Threshold based key backup service

This post is supposed to outline the different steps and components needed in order to implement threshold-based key backup service as discussed at the weekly design meeting #25

Initially, it will only focus on an Android implementation, and we will later have to consider how to make a port for iOS.

The system will consist of two phases. The first one constructing a workable solution that does not support refresh of key shares. The second phase will add the refresh option on top. It is here important to note that the second phase can be added after deployment and will allow us to refresh the secret shared keys already in the system.

The system itself will use threshold cryptography in a 2-out-of-3 setting. It will be based on Java, building on top of PESTO Paper and Showcase Implementation for threshold authentication and a Shamir Secret Sharing library for threshold sharing.

For 2FA either email code or a standard OTP (or Google Authenticator) will be used, depending on the user's choice.

  • For email code, each SSS parties sends an email with a code and the user submits code to corrisponding parties;
  • For OTP, the OTP is sent to Alphawallet which will then inform the servers of whether or not they should accept a threshold password authentication request from the given user.

Phase 1

The system will consist of the following components:

AlphaWallet OTP gateway

This will be a single-serve implementing a standard 2FA approach. Note that based on the discussion at Weekly meeting #25 the OTP will be checked before the password. Hence this server can also function as a filter for requests. The server checks the OTP and checks with a filter if the supposed user is allowed to try to log in. If so, it informs the REST servers of this. This is done through a special REST call to each of these server through a mutual authenticated TLS connection based on mutually pinned certificates

Mobile app in Java

This will be based on the client code from PESTO that will get integrated into the Alphawallet app. We make a library jar (or make available through Maven) that can be called from the app, which contain the relevant code from PESTO.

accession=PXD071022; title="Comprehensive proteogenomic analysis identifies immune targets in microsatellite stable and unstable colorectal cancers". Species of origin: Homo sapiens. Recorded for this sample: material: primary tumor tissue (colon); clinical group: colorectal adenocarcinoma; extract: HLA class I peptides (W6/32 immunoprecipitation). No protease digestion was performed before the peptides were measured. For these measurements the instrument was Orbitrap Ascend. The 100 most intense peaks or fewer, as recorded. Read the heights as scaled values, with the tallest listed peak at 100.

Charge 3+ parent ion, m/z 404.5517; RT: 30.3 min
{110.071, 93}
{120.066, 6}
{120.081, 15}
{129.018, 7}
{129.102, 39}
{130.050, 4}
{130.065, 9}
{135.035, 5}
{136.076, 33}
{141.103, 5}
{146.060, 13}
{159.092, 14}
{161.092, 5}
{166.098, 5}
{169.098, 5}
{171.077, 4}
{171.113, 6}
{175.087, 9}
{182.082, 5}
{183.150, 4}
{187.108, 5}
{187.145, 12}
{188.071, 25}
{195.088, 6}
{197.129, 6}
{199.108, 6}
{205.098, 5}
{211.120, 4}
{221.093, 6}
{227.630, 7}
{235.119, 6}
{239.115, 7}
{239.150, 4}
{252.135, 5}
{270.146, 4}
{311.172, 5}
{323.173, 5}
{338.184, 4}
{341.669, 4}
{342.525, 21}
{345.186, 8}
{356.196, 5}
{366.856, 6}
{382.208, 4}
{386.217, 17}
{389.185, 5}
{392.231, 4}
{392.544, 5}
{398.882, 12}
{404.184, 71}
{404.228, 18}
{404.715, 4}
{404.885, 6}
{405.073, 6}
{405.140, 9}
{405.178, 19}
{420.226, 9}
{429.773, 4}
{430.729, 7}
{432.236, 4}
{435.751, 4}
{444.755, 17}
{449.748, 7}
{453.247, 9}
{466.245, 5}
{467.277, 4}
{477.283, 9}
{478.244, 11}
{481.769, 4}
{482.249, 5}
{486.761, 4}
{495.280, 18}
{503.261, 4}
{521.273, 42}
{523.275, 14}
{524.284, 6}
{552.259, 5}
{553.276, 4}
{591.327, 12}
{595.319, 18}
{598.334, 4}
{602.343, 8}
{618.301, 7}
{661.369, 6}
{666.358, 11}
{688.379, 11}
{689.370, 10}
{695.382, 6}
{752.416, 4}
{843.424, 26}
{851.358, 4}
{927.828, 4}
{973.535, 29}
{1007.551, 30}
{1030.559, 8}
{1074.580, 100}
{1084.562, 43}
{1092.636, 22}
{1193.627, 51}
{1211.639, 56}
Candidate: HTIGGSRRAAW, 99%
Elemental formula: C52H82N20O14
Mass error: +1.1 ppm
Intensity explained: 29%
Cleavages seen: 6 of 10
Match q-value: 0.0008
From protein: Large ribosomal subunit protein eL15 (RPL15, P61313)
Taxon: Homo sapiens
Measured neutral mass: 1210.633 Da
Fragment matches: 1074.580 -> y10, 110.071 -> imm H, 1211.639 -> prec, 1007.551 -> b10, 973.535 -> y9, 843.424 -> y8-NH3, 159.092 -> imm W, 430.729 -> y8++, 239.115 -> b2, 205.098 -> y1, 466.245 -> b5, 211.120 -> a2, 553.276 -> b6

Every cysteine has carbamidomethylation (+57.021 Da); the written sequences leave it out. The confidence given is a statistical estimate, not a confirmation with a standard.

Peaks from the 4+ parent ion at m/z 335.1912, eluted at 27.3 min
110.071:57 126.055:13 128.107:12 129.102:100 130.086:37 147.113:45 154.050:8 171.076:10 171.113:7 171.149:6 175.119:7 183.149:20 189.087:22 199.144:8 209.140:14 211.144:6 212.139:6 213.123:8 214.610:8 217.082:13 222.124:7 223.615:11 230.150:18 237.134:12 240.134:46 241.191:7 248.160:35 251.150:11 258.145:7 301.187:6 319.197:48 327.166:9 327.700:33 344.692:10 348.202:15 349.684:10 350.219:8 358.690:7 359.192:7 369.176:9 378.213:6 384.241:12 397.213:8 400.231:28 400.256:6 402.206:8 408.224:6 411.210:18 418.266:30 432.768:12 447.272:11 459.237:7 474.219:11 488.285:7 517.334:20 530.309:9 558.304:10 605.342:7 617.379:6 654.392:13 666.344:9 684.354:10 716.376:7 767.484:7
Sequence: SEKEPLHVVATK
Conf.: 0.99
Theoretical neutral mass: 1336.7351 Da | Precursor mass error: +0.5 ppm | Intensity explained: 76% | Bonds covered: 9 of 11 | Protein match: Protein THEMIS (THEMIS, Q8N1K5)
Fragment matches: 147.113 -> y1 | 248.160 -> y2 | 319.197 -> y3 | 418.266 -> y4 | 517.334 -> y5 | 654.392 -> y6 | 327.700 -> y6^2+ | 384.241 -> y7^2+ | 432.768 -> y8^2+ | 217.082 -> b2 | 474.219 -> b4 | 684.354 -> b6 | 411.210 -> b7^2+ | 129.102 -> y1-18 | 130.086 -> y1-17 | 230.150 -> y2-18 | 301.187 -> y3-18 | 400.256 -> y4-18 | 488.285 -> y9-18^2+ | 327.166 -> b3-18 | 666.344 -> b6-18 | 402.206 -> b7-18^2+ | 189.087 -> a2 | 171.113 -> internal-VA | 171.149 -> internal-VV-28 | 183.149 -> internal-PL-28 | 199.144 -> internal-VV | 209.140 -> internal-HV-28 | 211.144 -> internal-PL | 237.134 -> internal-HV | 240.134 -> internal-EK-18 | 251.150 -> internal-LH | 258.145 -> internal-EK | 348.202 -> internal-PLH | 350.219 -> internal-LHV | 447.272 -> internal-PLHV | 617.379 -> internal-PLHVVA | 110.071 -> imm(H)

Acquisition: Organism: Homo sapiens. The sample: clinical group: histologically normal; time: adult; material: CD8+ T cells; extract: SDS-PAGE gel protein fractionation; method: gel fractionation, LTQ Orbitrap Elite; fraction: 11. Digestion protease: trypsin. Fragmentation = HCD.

However this also contains some additional features. Concretely features to actually share and retrieve the user’s private Ethereum key. This is done through HTTPS messages sent to the servers after authentication using the the users private (PESTO) key. We assume the 2FA authentication with Alphawallet takes place outside the library.

REST server app

This will be based on PESTO and thus written in Java. Concretely it will require several modifications and additional components.

  • A database module storing a simple map of userID to data. The plan is to use a simple lite database that will be stored locally on each server instance.

  • Load balancer. The PESTO implementation is minimal and does not contain any kind of filtering of requests (which is strictly needed to filter online password brute force attempts). The 2FA server will do most of per user filtering and ELB will be able to do the rest of the filtering (i.e. based on IP).

  • PESTO unfortunately does not currently support the threshold setting, but only the setting where all parties must be involved. The code must be changed to support the threshold setting. Concretely this means that the blinding values used in requests and the servers key shares must be removed (as they are shared multiplicatively, which we cannot do in the threshold setting, which will cost adaptive security). Furthermore other sharings must now be Sharmir based instead of additive. We will update the implementation to support this and hardcode it to the 2-out-of-3 setting (to make the change much simpler).